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Twelve Angry Men (Birmingham)

Twelve Angry Men premieres in Birmingham ahead of its West End run over Christmas. Featuring a cast of Martin Shaw, Jeff Fahey, Robert Vaughn and Nick Moran, Annette Nuttall gives the show 5 stars at the newly refurbished Birmingham Rep.

Rating: 5 out of 5 stars
Martin Shaw, Robert Vaughn, Owen O'Neill, Luke Shaw, David Calvitto, Martin Turner, Paul Antony-Barber, Nick Moran, Robert Blythe and Edward Franklinn
Robert Day

Premiering in Birmingham before it transfers to London's West End for Christmas, this production of Twelve Angry Men pays tribute to the 1957 Academy Award Nominated film of the same name.

Following a three-day murder trial, the jury are sent to consider their verdict. Locked in a room, these 12 men from different backgrounds have the difficult job of deciphering the evidence to convict or free the accused. As the sentence if he is found guilty is death, the decision weighs hard on one man's mind. The question of reasonable doubt is raised, the debate begins and tensions rise.

Every juror (and the security guard) is wonderfully characterised and played with total conviction. The twitches, the mannerisms, the strides all so constant and natural you feel as if you are a fly on the wall of a real jurors debate. Each man has a history that fuels his personal verdict and an insight into a part of the case. Jeff Fahey's Juror 3 is a passionate and driven man, and while you inwardly cheer when he shoots himself in the foot, you feel for him when his motives are revealed. The contentious Juror 8 is played by Martin Shaw; he is calm and assured yet determined to see justice done. This a high calibre cast and it shows in enthralling performances.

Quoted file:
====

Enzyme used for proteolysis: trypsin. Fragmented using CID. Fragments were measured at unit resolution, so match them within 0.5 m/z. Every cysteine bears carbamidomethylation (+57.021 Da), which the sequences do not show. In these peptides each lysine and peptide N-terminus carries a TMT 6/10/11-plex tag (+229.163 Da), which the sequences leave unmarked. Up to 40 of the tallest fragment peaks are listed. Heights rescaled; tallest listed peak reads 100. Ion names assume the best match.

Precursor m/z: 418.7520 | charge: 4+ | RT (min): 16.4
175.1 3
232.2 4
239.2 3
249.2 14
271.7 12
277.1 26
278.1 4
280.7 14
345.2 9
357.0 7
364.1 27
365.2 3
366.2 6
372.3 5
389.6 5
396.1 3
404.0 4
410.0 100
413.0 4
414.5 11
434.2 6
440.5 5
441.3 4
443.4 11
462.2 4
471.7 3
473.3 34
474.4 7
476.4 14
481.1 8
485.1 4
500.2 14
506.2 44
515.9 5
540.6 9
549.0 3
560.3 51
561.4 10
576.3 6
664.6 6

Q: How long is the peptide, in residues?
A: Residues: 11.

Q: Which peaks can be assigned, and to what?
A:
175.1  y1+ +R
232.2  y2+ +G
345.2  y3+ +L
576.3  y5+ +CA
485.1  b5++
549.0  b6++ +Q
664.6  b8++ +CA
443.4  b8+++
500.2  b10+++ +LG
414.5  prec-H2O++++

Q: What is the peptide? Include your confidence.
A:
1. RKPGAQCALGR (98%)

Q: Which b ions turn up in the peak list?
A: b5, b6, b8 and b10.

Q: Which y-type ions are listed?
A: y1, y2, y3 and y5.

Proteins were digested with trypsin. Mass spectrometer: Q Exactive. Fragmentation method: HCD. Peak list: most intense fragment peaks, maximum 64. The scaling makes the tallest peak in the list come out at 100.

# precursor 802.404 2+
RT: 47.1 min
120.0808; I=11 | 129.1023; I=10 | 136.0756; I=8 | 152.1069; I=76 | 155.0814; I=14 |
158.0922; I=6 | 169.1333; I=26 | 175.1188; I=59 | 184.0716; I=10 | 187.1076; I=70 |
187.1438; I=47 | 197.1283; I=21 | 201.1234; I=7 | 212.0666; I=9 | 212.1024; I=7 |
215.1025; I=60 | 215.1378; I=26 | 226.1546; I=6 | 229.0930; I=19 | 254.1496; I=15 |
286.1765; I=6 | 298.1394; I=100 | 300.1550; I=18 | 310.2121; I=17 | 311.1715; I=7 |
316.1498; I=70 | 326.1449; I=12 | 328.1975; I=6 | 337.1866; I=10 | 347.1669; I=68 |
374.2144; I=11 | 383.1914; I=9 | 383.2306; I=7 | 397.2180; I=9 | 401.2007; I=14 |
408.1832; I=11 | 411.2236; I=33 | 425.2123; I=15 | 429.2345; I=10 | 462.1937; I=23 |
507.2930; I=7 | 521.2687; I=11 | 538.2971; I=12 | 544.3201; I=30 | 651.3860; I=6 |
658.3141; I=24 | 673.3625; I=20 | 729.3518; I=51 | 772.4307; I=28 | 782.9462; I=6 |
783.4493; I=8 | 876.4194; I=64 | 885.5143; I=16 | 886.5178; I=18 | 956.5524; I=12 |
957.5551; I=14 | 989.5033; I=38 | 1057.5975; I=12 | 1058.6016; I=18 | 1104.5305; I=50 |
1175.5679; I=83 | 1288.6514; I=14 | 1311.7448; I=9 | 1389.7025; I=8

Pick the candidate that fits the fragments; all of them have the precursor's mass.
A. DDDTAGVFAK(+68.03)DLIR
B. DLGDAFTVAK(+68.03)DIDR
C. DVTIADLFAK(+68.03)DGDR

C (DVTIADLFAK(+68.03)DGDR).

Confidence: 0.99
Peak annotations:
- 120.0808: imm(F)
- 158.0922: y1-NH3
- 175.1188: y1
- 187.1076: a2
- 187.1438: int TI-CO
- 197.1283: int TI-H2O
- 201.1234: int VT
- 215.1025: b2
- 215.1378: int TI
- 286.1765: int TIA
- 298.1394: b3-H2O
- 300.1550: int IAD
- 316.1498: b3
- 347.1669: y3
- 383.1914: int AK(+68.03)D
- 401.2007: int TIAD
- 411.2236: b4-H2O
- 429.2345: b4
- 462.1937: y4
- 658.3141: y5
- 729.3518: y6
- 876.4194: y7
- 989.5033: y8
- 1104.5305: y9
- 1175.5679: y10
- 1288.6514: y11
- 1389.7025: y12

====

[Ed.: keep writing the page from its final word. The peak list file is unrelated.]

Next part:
This brilliantly crafted piece of theatre is a delight to watch. From the moment the lights go up on the jurors in the court room to the end when the final verdict is reached you are transported to 1950's New York and a slightly dilapidated jury room. Michael Pavelka's set captures the essence perfectly with a few key items of set dressing. In the middle of the room stands a large table and 12 chairs; during the performance this imperceptibly rotates. Is this a metaphor or an intriguing staging device allowing us to see all of the actors?

Overall, not only an evening's entertainment, this play is thought-provoking; should you take everything at face value or should you delve a little deeper? Are your first opinions correct?

This Birmingham Repertory Theatre production is outstanding. Make sure you get a chance to catch it before its West End transfer.

- Annette Nuttall